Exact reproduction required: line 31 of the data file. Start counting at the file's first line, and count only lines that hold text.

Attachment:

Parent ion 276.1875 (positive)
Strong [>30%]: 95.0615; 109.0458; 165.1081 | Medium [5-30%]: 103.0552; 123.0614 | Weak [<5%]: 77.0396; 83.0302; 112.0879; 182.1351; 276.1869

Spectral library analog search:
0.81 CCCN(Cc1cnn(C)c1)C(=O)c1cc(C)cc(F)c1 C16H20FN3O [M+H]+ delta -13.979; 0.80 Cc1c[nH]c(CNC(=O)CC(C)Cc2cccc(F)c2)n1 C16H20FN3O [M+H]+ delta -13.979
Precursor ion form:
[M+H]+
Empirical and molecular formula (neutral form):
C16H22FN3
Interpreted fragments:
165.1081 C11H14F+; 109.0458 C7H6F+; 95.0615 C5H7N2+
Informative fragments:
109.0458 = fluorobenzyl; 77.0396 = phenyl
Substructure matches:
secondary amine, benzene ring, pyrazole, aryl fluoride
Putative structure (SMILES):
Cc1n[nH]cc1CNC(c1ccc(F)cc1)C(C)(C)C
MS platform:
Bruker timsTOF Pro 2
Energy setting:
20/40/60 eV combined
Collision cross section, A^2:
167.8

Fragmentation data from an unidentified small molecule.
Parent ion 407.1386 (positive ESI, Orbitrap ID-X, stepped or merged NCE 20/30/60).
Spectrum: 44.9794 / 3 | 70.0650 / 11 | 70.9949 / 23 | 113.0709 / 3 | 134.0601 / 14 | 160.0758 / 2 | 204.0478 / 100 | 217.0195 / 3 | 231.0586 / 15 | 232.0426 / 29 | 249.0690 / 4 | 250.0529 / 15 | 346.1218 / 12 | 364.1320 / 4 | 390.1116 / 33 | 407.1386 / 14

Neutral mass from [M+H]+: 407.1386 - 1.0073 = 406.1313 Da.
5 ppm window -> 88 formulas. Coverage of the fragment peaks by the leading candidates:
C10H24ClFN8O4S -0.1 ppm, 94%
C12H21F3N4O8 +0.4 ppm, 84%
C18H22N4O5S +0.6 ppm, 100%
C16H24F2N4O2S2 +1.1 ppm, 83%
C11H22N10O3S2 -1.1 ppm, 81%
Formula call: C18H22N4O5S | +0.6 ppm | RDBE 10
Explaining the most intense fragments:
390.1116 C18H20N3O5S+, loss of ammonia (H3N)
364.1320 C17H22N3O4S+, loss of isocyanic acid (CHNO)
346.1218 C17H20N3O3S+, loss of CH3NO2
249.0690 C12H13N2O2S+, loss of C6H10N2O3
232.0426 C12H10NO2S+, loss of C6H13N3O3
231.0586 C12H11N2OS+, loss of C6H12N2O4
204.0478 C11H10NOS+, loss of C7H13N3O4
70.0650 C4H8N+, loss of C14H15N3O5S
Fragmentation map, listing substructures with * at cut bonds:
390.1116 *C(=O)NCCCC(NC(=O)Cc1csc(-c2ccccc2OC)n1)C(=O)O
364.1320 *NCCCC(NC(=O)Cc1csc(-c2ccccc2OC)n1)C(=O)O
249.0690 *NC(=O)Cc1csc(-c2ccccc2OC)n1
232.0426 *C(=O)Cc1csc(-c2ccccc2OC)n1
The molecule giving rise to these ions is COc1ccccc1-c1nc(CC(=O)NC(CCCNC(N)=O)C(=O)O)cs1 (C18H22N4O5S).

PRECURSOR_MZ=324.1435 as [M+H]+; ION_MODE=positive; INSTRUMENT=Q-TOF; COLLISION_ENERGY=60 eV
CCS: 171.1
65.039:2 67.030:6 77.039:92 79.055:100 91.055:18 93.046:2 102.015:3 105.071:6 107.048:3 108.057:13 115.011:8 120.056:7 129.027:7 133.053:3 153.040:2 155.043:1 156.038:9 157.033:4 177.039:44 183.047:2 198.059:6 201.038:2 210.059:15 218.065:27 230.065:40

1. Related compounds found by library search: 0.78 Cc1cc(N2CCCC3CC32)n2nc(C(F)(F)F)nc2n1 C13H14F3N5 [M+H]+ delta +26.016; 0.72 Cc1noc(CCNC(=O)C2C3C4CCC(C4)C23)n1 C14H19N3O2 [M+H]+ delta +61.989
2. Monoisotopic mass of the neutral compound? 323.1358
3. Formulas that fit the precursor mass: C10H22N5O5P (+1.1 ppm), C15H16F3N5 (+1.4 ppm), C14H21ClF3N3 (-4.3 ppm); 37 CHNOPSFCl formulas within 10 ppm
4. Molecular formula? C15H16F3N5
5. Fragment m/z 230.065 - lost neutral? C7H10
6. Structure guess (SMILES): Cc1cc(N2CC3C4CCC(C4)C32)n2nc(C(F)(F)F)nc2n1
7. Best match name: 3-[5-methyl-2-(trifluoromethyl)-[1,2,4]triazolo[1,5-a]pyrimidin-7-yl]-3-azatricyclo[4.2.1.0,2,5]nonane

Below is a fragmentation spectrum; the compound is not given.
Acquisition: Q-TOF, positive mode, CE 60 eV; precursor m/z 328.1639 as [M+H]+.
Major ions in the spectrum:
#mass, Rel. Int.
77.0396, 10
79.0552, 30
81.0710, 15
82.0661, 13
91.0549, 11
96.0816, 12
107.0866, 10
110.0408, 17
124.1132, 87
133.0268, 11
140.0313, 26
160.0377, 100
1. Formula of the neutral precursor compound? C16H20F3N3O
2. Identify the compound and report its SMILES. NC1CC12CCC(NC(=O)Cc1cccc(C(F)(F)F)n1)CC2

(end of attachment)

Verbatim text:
C16H24F2N4O2S2 +1.1 ppm, 83%